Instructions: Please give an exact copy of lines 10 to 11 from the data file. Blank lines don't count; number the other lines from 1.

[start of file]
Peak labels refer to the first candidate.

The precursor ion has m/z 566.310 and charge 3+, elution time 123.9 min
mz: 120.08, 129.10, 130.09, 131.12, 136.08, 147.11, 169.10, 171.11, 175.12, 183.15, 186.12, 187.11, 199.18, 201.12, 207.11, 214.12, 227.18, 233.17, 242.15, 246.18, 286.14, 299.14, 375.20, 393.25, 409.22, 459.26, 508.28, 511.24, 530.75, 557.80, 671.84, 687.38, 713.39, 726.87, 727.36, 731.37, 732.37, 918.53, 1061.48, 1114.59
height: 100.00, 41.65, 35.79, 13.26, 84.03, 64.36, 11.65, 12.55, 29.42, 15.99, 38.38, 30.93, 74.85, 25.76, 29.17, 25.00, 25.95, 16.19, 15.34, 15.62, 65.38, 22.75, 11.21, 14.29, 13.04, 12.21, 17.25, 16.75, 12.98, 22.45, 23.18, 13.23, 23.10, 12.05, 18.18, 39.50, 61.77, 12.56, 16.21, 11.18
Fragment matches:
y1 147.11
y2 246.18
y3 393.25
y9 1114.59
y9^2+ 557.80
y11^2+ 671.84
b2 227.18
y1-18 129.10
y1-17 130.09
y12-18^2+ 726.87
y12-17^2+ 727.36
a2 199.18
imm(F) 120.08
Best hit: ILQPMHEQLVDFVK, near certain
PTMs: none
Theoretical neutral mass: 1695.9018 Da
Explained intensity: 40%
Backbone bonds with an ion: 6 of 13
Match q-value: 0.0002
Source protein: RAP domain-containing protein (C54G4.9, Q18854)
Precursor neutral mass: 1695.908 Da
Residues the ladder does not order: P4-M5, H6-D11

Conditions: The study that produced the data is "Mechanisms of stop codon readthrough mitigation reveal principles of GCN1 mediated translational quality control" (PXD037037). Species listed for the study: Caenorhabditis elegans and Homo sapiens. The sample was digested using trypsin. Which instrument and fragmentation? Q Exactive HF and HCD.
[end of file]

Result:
y9^2+ 557.80
y11^2+ 671.84